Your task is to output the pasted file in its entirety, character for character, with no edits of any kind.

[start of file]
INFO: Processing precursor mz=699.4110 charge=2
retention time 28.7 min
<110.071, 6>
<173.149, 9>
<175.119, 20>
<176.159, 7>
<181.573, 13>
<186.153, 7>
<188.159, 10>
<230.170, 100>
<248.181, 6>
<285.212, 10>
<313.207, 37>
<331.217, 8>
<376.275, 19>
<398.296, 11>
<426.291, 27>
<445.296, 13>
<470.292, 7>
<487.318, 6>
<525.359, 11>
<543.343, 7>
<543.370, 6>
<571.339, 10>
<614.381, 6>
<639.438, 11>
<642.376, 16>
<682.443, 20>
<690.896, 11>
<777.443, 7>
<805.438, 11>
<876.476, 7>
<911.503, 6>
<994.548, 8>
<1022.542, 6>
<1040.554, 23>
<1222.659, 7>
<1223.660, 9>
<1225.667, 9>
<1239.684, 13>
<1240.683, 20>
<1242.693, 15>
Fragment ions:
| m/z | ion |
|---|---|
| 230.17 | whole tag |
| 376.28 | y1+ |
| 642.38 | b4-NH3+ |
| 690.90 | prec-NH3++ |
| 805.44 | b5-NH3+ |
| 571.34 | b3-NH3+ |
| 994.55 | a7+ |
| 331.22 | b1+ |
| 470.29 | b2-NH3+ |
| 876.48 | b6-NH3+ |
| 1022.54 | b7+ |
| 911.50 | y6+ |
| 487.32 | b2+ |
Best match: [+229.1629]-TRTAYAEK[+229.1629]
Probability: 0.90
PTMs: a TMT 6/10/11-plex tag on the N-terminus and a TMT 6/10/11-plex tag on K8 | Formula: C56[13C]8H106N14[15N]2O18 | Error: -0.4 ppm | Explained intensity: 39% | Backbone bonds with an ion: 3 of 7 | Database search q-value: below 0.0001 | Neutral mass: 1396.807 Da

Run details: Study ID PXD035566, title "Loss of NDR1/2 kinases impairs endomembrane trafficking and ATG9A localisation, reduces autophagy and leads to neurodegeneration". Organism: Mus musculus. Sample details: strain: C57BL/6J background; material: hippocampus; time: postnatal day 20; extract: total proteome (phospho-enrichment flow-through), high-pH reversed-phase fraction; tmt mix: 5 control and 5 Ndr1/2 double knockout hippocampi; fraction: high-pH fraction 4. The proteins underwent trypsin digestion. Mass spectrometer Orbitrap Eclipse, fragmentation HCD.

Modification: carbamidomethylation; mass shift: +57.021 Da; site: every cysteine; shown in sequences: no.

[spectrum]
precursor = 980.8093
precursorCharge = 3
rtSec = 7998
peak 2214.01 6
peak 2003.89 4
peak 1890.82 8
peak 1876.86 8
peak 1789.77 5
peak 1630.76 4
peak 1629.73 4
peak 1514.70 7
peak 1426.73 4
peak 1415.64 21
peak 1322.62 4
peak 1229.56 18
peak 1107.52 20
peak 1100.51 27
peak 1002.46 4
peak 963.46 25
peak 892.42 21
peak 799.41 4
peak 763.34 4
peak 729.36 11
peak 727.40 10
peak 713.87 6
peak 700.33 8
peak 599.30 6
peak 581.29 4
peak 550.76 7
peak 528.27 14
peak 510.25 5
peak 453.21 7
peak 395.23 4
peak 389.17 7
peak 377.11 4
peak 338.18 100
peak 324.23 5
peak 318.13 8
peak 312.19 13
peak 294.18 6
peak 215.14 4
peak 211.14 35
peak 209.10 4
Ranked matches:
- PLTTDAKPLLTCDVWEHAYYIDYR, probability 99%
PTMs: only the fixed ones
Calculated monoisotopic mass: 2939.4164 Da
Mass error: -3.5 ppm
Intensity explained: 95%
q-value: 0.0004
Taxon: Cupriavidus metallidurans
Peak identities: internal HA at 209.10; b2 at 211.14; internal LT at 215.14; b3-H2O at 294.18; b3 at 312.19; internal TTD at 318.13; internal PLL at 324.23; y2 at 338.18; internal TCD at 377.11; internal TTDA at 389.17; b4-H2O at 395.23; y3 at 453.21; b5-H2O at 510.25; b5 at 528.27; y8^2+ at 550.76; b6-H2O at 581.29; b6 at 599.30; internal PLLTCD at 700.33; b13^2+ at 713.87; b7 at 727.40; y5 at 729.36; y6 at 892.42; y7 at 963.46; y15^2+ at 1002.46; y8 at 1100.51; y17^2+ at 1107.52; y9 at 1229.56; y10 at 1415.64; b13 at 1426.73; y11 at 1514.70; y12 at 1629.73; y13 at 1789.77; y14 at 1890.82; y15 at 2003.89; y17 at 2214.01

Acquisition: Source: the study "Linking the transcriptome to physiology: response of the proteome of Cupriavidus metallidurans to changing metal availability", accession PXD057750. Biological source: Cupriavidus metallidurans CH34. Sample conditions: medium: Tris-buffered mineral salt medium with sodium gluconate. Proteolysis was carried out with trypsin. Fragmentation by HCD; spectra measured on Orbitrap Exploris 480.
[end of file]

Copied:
INFO: Processing precursor mz=699.4110 charge=2
retention time 28.7 min
<110.071, 6>
<173.149, 9>
<175.119, 20>
<176.159, 7>
<181.573, 13>
<186.153, 7>
<188.159, 10>
<230.170, 100>
<248.181, 6>
<285.212, 10>
<313.207, 37>
<331.217, 8>
<376.275, 19>
<398.296, 11>
<426.291, 27>
<445.296, 13>
<470.292, 7>
<487.318, 6>
<525.359, 11>
<543.343, 7>
<543.370, 6>
<571.339, 10>
<614.381, 6>
<639.438, 11>
<642.376, 16>
<682.443, 20>
<690.896, 11>
<777.443, 7>
<805.438, 11>
<876.476, 7>
<911.503, 6>
<994.548, 8>
<1022.542, 6>
<1040.554, 23>
<1222.659, 7>
<1223.660, 9>
<1225.667, 9>
<1239.684, 13>
<1240.683, 20>
<1242.693, 15>
Fragment ions:
| m/z | ion |
|---|---|
| 230.17 | whole tag |
| 376.28 | y1+ |
| 642.38 | b4-NH3+ |
| 690.90 | prec-NH3++ |
| 805.44 | b5-NH3+ |
| 571.34 | b3-NH3+ |
| 994.55 | a7+ |
| 331.22 | b1+ |
| 470.29 | b2-NH3+ |
| 876.48 | b6-NH3+ |
| 1022.54 | b7+ |
| 911.50 | y6+ |
| 487.32 | b2+ |
Best match: [+229.1629]-TRTAYAEK[+229.1629]
Probability: 0.90
PTMs: a TMT 6/10/11-plex tag on the N-terminus and a TMT 6/10/11-plex tag on K8 | Formula: C56[13C]8H106N14[15N]2O18 | Error: -0.4 ppm | Explained intensity: 39% | Backbone bonds with an ion: 3 of 7 | Database search q-value: below 0.0001 | Neutral mass: 1396.807 Da

Run details: Study ID PXD035566, title "Loss of NDR1/2 kinases impairs endomembrane trafficking and ATG9A localisation, reduces autophagy and leads to neurodegeneration". Organism: Mus musculus. Sample details: strain: C57BL/6J background; material: hippocampus; time: postnatal day 20; extract: total proteome (phospho-enrichment flow-through), high-pH reversed-phase fraction; tmt mix: 5 control and 5 Ndr1/2 double knockout hippocampi; fraction: high-pH fraction 4. The proteins underwent trypsin digestion. Mass spectrometer Orbitrap Eclipse, fragmentation HCD.

Modification: carbamidomethylation; mass shift: +57.021 Da; site: every cysteine; shown in sequences: no.

[spectrum]
precursor = 980.8093
precursorCharge = 3
rtSec = 7998
peak 2214.01 6
peak 2003.89 4
peak 1890.82 8
peak 1876.86 8
peak 1789.77 5
peak 1630.76 4
peak 1629.73 4
peak 1514.70 7
peak 1426.73 4
peak 1415.64 21
peak 1322.62 4
peak 1229.56 18
peak 1107.52 20
peak 1100.51 27
peak 1002.46 4
peak 963.46 25
peak 892.42 21
peak 799.41 4
peak 763.34 4
peak 729.36 11
peak 727.40 10
peak 713.87 6
peak 700.33 8
peak 599.30 6
peak 581.29 4
peak 550.76 7
peak 528.27 14
peak 510.25 5
peak 453.21 7
peak 395.23 4
peak 389.17 7
peak 377.11 4
peak 338.18 100
peak 324.23 5
peak 318.13 8
peak 312.19 13
peak 294.18 6
peak 215.14 4
peak 211.14 35
peak 209.10 4
Ranked matches:
- PLTTDAKPLLTCDVWEHAYYIDYR, probability 99%
PTMs: only the fixed ones
Calculated monoisotopic mass: 2939.4164 Da
Mass error: -3.5 ppm
Intensity explained: 95%
q-value: 0.0004
Taxon: Cupriavidus metallidurans
Peak identities: internal HA at 209.10; b2 at 211.14; internal LT at 215.14; b3-H2O at 294.18; b3 at 312.19; internal TTD at 318.13; internal PLL at 324.23; y2 at 338.18; internal TCD at 377.11; internal TTDA at 389.17; b4-H2O at 395.23; y3 at 453.21; b5-H2O at 510.25; b5 at 528.27; y8^2+ at 550.76; b6-H2O at 581.29; b6 at 599.30; internal PLLTCD at 700.33; b13^2+ at 713.87; b7 at 727.40; y5 at 729.36; y6 at 892.42; y7 at 963.46; y15^2+ at 1002.46; y8 at 1100.51; y17^2+ at 1107.52; y9 at 1229.56; y10 at 1415.64; b13 at 1426.73; y11 at 1514.70; y12 at 1629.73; y13 at 1789.77; y14 at 1890.82; y15 at 2003.89; y17 at 2214.01

Acquisition: Source: the study "Linking the transcriptome to physiology: response of the proteome of Cupriavidus metallidurans to changing metal availability", accession PXD057750. Biological source: Cupriavidus metallidurans CH34. Sample conditions: medium: Tris-buffered mineral salt medium with sodium gluconate. Proteolysis was carried out with trypsin. Fragmentation by HCD; spectra measured on Orbitrap Exploris 480.